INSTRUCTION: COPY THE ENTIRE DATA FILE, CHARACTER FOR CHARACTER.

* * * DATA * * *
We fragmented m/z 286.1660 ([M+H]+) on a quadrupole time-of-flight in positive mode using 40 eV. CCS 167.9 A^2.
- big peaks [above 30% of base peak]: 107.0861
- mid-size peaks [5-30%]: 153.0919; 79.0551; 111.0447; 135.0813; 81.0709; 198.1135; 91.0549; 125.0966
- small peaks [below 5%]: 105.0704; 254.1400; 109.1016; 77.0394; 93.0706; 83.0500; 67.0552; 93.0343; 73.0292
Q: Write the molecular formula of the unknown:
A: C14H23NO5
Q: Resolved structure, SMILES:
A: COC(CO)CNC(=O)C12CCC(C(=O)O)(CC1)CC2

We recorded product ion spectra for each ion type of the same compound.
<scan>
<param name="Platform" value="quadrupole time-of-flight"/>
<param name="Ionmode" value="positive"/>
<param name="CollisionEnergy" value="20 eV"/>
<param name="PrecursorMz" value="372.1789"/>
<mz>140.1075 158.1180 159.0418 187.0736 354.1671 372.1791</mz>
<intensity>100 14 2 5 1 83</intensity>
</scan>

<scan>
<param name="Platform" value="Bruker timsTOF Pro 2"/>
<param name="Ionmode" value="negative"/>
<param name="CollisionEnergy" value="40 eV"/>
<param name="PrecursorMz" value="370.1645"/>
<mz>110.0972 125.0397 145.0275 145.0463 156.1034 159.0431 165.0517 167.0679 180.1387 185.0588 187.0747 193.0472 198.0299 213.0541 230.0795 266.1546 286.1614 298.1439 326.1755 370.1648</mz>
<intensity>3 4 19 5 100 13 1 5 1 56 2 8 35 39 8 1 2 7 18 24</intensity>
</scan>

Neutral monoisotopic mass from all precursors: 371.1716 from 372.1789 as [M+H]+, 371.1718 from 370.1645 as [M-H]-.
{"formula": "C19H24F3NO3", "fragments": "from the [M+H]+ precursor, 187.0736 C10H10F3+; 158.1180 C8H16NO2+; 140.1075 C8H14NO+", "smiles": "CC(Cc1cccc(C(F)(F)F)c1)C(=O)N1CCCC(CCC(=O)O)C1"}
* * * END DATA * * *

We fragmented m/z 286.1660 ([M+H]+) on a quadrupole time-of-flight in positive mode using 40 eV. CCS 167.9 A^2.
- big peaks [above 30% of base peak]: 107.0861
- mid-size peaks [5-30%]: 153.0919; 79.0551; 111.0447; 135.0813; 81.0709; 198.1135; 91.0549; 125.0966
- small peaks [below 5%]: 105.0704; 254.1400; 109.1016; 77.0394; 93.0706; 83.0500; 67.0552; 93.0343; 73.0292
Q: Write the molecular formula of the unknown:
A: C14H23NO5
Q: Resolved structure, SMILES:
A: COC(CO)CNC(=O)C12CCC(C(=O)O)(CC1)CC2

We recorded product ion spectra for each ion type of the same compound.
<scan>
<param name="Platform" value="quadrupole time-of-flight"/>
<param name="Ionmode" value="positive"/>
<param name="CollisionEnergy" value="20 eV"/>
<param name="PrecursorMz" value="372.1789"/>
<mz>140.1075 158.1180 159.0418 187.0736 354.1671 372.1791</mz>
<intensity>100 14 2 5 1 83</intensity>
</scan>

<scan>
<param name="Platform" value="Bruker timsTOF Pro 2"/>
<param name="Ionmode" value="negative"/>
<param name="CollisionEnergy" value="40 eV"/>
<param name="PrecursorMz" value="370.1645"/>
<mz>110.0972 125.0397 145.0275 145.0463 156.1034 159.0431 165.0517 167.0679 180.1387 185.0588 187.0747 193.0472 198.0299 213.0541 230.0795 266.1546 286.1614 298.1439 326.1755 370.1648</mz>
<intensity>3 4 19 5 100 13 1 5 1 56 2 8 35 39 8 1 2 7 18 24</intensity>
</scan>

Neutral monoisotopic mass from all precursors: 371.1716 from 372.1789 as [M+H]+, 371.1718 from 370.1645 as [M-H]-.
{"formula": "C19H24F3NO3", "fragments": "from the [M+H]+ precursor, 187.0736 C10H10F3+; 158.1180 C8H16NO2+; 140.1075 C8H14NO+", "smiles": "CC(Cc1cccc(C(F)(F)F)c1)C(=O)N1CCCC(CCC(=O)O)C1"}